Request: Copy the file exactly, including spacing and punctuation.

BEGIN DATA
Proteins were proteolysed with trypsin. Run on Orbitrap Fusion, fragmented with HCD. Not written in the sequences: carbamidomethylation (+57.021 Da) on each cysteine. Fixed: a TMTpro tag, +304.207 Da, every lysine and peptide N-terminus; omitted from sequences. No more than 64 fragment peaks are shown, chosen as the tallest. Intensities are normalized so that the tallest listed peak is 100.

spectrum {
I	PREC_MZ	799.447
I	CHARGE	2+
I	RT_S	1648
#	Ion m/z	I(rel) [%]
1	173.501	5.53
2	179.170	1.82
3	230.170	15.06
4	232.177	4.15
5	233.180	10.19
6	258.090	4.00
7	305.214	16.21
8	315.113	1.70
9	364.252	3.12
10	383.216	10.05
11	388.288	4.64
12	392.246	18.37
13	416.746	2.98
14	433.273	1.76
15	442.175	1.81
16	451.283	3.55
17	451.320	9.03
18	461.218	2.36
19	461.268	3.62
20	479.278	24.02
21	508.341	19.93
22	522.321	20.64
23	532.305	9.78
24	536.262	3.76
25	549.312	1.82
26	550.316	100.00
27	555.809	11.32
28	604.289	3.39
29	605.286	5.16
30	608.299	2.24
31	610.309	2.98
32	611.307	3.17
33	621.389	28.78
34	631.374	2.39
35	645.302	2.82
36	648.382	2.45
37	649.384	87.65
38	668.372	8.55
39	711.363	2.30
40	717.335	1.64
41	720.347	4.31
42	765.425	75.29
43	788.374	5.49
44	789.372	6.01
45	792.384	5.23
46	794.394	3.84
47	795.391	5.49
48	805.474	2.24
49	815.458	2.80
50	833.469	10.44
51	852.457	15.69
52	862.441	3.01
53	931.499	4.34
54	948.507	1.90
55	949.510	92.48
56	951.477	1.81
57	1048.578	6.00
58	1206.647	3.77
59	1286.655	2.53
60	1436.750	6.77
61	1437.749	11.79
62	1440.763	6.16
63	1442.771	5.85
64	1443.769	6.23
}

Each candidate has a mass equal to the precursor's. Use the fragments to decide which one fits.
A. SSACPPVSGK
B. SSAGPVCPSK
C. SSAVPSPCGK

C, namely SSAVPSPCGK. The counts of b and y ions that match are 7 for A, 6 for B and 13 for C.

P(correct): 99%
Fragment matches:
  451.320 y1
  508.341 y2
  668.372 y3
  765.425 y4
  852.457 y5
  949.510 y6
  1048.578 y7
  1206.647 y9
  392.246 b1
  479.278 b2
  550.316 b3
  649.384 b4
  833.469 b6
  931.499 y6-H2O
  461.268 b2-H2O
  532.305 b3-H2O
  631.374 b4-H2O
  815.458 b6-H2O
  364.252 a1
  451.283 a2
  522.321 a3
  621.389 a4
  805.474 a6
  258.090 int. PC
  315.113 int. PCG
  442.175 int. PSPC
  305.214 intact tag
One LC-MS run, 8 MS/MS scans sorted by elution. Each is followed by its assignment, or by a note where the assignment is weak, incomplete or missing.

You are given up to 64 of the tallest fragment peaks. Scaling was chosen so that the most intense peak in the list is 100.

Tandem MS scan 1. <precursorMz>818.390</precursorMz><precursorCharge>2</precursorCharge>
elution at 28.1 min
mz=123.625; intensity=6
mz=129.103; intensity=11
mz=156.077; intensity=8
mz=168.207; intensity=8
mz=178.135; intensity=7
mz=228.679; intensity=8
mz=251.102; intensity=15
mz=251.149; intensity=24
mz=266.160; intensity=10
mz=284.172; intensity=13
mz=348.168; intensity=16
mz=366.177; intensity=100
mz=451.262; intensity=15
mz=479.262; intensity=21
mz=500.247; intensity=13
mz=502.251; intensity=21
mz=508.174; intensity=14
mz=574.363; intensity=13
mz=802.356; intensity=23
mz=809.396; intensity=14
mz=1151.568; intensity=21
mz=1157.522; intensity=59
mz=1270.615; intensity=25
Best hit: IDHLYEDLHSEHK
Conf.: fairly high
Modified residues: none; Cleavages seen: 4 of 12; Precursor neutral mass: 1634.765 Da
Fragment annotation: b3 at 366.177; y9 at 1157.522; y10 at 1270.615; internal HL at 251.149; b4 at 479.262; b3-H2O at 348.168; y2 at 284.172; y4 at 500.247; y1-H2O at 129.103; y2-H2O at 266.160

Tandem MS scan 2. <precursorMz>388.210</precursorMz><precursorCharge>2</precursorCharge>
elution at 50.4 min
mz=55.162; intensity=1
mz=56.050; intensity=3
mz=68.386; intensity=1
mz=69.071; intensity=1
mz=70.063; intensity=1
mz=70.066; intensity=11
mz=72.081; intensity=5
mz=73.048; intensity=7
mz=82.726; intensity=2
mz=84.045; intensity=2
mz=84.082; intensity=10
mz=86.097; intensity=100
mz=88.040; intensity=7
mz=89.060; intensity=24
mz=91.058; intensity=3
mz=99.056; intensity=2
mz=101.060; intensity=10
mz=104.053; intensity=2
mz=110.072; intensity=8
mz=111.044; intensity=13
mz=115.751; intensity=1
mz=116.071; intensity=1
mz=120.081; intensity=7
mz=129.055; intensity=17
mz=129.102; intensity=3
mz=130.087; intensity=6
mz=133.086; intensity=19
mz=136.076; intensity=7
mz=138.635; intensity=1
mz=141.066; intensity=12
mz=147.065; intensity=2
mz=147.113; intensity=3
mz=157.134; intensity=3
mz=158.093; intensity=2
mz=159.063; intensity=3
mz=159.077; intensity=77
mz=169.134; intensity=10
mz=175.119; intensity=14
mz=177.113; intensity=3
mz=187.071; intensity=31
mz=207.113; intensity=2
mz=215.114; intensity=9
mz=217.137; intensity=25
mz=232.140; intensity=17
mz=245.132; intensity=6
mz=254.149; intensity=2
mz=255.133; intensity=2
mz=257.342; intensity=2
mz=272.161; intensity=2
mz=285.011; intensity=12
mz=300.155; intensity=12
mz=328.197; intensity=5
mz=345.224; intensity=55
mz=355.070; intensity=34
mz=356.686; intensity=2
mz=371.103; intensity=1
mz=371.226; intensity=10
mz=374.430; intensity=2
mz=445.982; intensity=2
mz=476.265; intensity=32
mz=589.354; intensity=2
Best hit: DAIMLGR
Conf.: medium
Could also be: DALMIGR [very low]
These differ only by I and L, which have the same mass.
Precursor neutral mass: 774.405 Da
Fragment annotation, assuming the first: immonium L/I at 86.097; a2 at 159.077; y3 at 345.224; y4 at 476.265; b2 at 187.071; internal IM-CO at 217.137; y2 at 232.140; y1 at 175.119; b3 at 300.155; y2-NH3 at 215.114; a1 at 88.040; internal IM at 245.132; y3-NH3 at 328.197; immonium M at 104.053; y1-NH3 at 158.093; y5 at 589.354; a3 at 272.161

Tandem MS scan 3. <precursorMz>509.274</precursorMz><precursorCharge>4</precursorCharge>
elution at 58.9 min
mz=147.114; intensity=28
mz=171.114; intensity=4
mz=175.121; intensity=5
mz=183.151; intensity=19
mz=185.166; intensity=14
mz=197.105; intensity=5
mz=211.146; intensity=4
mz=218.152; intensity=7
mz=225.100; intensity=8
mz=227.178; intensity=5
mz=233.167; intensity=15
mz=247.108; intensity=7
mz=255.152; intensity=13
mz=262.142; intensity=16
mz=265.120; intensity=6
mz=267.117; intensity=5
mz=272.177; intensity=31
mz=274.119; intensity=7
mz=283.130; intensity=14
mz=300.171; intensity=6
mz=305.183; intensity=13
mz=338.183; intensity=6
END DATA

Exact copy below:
Proteins were proteolysed with trypsin. Run on Orbitrap Fusion, fragmented with HCD. Not written in the sequences: carbamidomethylation (+57.021 Da) on each cysteine. Fixed: a TMTpro tag, +304.207 Da, every lysine and peptide N-terminus; omitted from sequences. No more than 64 fragment peaks are shown, chosen as the tallest. Intensities are normalized so that the tallest listed peak is 100.

spectrum {
I	PREC_MZ	799.447
I	CHARGE	2+
I	RT_S	1648
#	Ion m/z	I(rel) [%]
1	173.501	5.53
2	179.170	1.82
3	230.170	15.06
4	232.177	4.15
5	233.180	10.19
6	258.090	4.00
7	305.214	16.21
8	315.113	1.70
9	364.252	3.12
10	383.216	10.05
11	388.288	4.64
12	392.246	18.37
13	416.746	2.98
14	433.273	1.76
15	442.175	1.81
16	451.283	3.55
17	451.320	9.03
18	461.218	2.36
19	461.268	3.62
20	479.278	24.02
21	508.341	19.93
22	522.321	20.64
23	532.305	9.78
24	536.262	3.76
25	549.312	1.82
26	550.316	100.00
27	555.809	11.32
28	604.289	3.39
29	605.286	5.16
30	608.299	2.24
31	610.309	2.98
32	611.307	3.17
33	621.389	28.78
34	631.374	2.39
35	645.302	2.82
36	648.382	2.45
37	649.384	87.65
38	668.372	8.55
39	711.363	2.30
40	717.335	1.64
41	720.347	4.31
42	765.425	75.29
43	788.374	5.49
44	789.372	6.01
45	792.384	5.23
46	794.394	3.84
47	795.391	5.49
48	805.474	2.24
49	815.458	2.80
50	833.469	10.44
51	852.457	15.69
52	862.441	3.01
53	931.499	4.34
54	948.507	1.90
55	949.510	92.48
56	951.477	1.81
57	1048.578	6.00
58	1206.647	3.77
59	1286.655	2.53
60	1436.750	6.77
61	1437.749	11.79
62	1440.763	6.16
63	1442.771	5.85
64	1443.769	6.23
}

Each candidate has a mass equal to the precursor's. Use the fragments to decide which one fits.
A. SSACPPVSGK
B. SSAGPVCPSK
C. SSAVPSPCGK

C, namely SSAVPSPCGK. The counts of b and y ions that match are 7 for A, 6 for B and 13 for C.

P(correct): 99%
Fragment matches:
  451.320 y1
  508.341 y2
  668.372 y3
  765.425 y4
  852.457 y5
  949.510 y6
  1048.578 y7
  1206.647 y9
  392.246 b1
  479.278 b2
  550.316 b3
  649.384 b4
  833.469 b6
  931.499 y6-H2O
  461.268 b2-H2O
  532.305 b3-H2O
  631.374 b4-H2O
  815.458 b6-H2O
  364.252 a1
  451.283 a2
  522.321 a3
  621.389 a4
  805.474 a6
  258.090 int. PC
  315.113 int. PCG
  442.175 int. PSPC
  305.214 intact tag
One LC-MS run, 8 MS/MS scans sorted by elution. Each is followed by its assignment, or by a note where the assignment is weak, incomplete or missing.

You are given up to 64 of the tallest fragment peaks. Scaling was chosen so that the most intense peak in the list is 100.

Tandem MS scan 1. <precursorMz>818.390</precursorMz><precursorCharge>2</precursorCharge>
elution at 28.1 min
mz=123.625; intensity=6
mz=129.103; intensity=11
mz=156.077; intensity=8
mz=168.207; intensity=8
mz=178.135; intensity=7
mz=228.679; intensity=8
mz=251.102; intensity=15
mz=251.149; intensity=24
mz=266.160; intensity=10
mz=284.172; intensity=13
mz=348.168; intensity=16
mz=366.177; intensity=100
mz=451.262; intensity=15
mz=479.262; intensity=21
mz=500.247; intensity=13
mz=502.251; intensity=21
mz=508.174; intensity=14
mz=574.363; intensity=13
mz=802.356; intensity=23
mz=809.396; intensity=14
mz=1151.568; intensity=21
mz=1157.522; intensity=59
mz=1270.615; intensity=25
Best hit: IDHLYEDLHSEHK
Conf.: fairly high
Modified residues: none; Cleavages seen: 4 of 12; Precursor neutral mass: 1634.765 Da
Fragment annotation: b3 at 366.177; y9 at 1157.522; y10 at 1270.615; internal HL at 251.149; b4 at 479.262; b3-H2O at 348.168; y2 at 284.172; y4 at 500.247; y1-H2O at 129.103; y2-H2O at 266.160

Tandem MS scan 2. <precursorMz>388.210</precursorMz><precursorCharge>2</precursorCharge>
elution at 50.4 min
mz=55.162; intensity=1
mz=56.050; intensity=3
mz=68.386; intensity=1
mz=69.071; intensity=1
mz=70.063; intensity=1
mz=70.066; intensity=11
mz=72.081; intensity=5
mz=73.048; intensity=7
mz=82.726; intensity=2
mz=84.045; intensity=2
mz=84.082; intensity=10
mz=86.097; intensity=100
mz=88.040; intensity=7
mz=89.060; intensity=24
mz=91.058; intensity=3
mz=99.056; intensity=2
mz=101.060; intensity=10
mz=104.053; intensity=2
mz=110.072; intensity=8
mz=111.044; intensity=13
mz=115.751; intensity=1
mz=116.071; intensity=1
mz=120.081; intensity=7
mz=129.055; intensity=17
mz=129.102; intensity=3
mz=130.087; intensity=6
mz=133.086; intensity=19
mz=136.076; intensity=7
mz=138.635; intensity=1
mz=141.066; intensity=12
mz=147.065; intensity=2
mz=147.113; intensity=3
mz=157.134; intensity=3
mz=158.093; intensity=2
mz=159.063; intensity=3
mz=159.077; intensity=77
mz=169.134; intensity=10
mz=175.119; intensity=14
mz=177.113; intensity=3
mz=187.071; intensity=31
mz=207.113; intensity=2
mz=215.114; intensity=9
mz=217.137; intensity=25
mz=232.140; intensity=17
mz=245.132; intensity=6
mz=254.149; intensity=2
mz=255.133; intensity=2
mz=257.342; intensity=2
mz=272.161; intensity=2
mz=285.011; intensity=12
mz=300.155; intensity=12
mz=328.197; intensity=5
mz=345.224; intensity=55
mz=355.070; intensity=34
mz=356.686; intensity=2
mz=371.103; intensity=1
mz=371.226; intensity=10
mz=374.430; intensity=2
mz=445.982; intensity=2
mz=476.265; intensity=32
mz=589.354; intensity=2
Best hit: DAIMLGR
Conf.: medium
Could also be: DALMIGR [very low]
These differ only by I and L, which have the same mass.
Precursor neutral mass: 774.405 Da
Fragment annotation, assuming the first: immonium L/I at 86.097; a2 at 159.077; y3 at 345.224; y4 at 476.265; b2 at 187.071; internal IM-CO at 217.137; y2 at 232.140; y1 at 175.119; b3 at 300.155; y2-NH3 at 215.114; a1 at 88.040; internal IM at 245.132; y3-NH3 at 328.197; immonium M at 104.053; y1-NH3 at 158.093; y5 at 589.354; a3 at 272.161

Tandem MS scan 3. <precursorMz>509.274</precursorMz><precursorCharge>4</precursorCharge>
elution at 58.9 min
mz=147.114; intensity=28
mz=171.114; intensity=4
mz=175.121; intensity=5
mz=183.151; intensity=19
mz=185.166; intensity=14
mz=197.105; intensity=5
mz=211.146; intensity=4
mz=218.152; intensity=7
mz=225.100; intensity=8
mz=227.178; intensity=5
mz=233.167; intensity=15
mz=247.108; intensity=7
mz=255.152; intensity=13
mz=262.142; intensity=16
mz=265.120; intensity=6
mz=267.117; intensity=5
mz=272.177; intensity=31
mz=274.119; intensity=7
mz=283.130; intensity=14
mz=300.171; intensity=6
mz=305.183; intensity=13
mz=338.183; intensity=6